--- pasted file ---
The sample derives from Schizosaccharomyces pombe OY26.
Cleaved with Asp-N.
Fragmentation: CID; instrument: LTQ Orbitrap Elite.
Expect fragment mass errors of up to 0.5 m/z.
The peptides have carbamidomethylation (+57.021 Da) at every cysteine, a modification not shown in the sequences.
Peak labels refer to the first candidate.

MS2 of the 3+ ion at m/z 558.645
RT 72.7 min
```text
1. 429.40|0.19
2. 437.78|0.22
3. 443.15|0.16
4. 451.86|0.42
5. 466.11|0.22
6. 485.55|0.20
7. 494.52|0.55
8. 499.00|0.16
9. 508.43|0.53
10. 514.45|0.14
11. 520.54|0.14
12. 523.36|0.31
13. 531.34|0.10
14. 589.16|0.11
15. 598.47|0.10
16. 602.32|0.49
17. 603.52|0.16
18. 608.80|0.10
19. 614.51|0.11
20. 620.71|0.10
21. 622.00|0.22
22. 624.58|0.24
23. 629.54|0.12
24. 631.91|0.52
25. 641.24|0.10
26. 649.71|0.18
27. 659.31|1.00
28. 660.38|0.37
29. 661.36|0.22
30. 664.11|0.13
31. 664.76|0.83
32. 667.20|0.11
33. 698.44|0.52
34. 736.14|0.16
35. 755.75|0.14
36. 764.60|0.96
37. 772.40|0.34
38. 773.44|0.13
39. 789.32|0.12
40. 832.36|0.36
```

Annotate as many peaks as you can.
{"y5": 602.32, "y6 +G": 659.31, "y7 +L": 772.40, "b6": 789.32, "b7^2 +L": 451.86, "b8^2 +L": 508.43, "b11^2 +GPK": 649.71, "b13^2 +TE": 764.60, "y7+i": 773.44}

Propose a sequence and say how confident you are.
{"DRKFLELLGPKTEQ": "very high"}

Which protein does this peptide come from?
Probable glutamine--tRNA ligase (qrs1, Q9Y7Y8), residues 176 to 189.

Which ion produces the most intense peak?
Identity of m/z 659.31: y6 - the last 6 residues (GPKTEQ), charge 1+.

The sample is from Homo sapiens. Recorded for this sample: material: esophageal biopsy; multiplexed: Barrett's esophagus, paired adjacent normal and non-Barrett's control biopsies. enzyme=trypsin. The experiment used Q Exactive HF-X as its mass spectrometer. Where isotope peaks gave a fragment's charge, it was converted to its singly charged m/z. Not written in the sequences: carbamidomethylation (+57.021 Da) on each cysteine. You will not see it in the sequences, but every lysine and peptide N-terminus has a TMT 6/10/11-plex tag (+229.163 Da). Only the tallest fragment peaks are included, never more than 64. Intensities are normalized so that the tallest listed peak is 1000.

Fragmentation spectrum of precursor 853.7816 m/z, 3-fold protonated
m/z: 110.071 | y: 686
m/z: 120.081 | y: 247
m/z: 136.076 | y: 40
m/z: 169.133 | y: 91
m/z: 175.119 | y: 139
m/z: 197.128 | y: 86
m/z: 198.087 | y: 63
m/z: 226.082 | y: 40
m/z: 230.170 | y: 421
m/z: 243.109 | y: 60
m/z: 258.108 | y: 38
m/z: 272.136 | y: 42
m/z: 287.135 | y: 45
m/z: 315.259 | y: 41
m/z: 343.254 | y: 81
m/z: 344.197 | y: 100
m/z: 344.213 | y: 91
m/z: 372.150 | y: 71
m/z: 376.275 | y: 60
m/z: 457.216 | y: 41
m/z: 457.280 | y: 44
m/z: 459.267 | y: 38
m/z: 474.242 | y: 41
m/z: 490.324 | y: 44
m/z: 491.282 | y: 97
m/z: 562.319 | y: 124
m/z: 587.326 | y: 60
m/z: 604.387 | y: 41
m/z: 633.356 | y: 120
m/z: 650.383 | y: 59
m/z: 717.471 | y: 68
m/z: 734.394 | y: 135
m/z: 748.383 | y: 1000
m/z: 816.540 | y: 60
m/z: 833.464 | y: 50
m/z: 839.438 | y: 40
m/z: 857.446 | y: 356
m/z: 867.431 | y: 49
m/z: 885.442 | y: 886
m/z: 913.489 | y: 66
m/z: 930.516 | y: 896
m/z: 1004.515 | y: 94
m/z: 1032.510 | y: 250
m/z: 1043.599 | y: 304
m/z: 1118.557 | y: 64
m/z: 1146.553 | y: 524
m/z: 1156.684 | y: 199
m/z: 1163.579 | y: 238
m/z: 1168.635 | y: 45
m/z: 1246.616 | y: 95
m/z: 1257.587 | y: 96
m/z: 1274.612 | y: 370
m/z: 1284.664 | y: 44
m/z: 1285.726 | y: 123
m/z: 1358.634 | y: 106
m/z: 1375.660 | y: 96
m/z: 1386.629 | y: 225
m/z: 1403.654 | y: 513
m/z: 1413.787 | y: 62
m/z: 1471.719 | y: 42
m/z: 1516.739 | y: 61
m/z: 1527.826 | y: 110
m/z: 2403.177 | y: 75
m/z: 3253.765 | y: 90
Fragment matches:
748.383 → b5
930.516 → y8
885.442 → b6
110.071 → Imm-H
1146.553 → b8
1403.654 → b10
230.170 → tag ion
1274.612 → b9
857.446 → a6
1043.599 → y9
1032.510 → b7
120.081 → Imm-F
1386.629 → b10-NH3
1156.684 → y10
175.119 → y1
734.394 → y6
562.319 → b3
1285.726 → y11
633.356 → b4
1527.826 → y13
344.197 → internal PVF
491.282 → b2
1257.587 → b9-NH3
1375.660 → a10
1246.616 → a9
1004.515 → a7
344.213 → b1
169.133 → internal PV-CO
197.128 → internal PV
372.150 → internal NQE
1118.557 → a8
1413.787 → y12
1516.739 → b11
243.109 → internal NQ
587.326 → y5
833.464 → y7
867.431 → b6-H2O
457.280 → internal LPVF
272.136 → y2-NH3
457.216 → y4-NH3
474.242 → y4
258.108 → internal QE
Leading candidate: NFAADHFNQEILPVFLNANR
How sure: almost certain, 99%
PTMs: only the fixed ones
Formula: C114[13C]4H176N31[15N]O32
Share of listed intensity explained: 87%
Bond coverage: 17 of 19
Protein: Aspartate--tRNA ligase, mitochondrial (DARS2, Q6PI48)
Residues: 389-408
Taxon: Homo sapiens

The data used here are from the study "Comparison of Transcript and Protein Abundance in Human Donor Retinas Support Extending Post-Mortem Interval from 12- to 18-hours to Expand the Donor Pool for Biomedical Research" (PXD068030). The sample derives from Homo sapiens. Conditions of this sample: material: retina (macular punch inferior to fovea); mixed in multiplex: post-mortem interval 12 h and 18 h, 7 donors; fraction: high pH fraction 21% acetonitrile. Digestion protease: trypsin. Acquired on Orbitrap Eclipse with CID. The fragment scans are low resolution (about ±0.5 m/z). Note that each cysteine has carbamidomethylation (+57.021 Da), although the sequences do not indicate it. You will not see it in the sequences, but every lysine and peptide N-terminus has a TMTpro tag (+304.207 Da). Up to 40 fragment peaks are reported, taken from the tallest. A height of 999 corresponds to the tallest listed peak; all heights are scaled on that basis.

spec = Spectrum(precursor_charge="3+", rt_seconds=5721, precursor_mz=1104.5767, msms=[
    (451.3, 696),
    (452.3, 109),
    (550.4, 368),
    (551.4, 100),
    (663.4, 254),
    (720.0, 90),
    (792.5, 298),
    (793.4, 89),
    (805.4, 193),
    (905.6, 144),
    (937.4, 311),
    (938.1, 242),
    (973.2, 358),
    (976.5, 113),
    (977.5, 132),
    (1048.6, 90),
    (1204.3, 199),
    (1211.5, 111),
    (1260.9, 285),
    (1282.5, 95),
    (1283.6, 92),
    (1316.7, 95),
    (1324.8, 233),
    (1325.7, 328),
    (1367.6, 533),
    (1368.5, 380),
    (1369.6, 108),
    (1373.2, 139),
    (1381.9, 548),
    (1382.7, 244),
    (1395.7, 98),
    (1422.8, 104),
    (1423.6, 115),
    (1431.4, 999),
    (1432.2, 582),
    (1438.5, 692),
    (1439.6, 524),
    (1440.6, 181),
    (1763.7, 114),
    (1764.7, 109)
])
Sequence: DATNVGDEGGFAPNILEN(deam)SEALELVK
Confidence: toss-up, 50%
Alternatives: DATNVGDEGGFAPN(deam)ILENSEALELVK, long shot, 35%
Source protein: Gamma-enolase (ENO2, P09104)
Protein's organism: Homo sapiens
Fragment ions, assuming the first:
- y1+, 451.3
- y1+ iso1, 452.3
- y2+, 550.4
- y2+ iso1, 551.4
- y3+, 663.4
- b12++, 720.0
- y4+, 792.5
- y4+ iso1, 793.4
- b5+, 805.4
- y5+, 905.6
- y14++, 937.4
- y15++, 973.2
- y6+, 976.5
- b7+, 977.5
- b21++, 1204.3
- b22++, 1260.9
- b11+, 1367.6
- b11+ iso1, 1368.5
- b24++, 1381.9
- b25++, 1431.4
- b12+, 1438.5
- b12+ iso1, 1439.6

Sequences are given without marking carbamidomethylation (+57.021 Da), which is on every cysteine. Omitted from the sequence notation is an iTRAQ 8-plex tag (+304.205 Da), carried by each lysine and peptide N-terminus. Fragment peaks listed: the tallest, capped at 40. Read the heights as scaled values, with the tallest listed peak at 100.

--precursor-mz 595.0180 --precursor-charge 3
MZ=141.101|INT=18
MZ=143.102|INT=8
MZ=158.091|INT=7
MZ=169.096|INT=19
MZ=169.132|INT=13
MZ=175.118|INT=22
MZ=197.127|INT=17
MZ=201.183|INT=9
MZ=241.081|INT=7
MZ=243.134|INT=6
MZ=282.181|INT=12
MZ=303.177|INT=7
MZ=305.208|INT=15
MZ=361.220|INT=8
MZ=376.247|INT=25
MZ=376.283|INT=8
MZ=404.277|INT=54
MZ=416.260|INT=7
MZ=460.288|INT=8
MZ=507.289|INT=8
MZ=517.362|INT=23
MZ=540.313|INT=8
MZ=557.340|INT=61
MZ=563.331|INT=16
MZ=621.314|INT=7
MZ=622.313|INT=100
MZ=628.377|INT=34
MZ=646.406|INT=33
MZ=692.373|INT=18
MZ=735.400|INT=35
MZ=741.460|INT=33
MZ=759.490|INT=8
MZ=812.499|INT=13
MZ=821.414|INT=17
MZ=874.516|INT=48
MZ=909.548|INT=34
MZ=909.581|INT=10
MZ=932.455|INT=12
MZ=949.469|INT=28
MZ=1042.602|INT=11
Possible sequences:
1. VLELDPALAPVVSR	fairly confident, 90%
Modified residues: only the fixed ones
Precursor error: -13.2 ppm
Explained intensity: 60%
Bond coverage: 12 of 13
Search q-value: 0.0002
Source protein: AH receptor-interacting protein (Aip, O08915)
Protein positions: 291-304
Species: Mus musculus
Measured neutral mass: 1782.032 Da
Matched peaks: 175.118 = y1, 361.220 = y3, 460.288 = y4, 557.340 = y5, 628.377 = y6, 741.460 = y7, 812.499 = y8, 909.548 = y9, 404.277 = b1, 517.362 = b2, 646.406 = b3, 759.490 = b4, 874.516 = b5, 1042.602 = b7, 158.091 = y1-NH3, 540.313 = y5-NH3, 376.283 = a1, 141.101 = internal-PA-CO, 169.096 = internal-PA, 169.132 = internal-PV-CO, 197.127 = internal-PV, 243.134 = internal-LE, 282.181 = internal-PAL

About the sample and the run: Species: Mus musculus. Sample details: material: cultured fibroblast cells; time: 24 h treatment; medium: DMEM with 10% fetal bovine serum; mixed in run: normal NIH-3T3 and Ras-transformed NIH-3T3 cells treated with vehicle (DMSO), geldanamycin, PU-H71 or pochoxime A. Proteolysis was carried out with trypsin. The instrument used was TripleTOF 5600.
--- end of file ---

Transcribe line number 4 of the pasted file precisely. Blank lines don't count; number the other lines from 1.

Expect fragment mass errors of up to 0.5 m/z.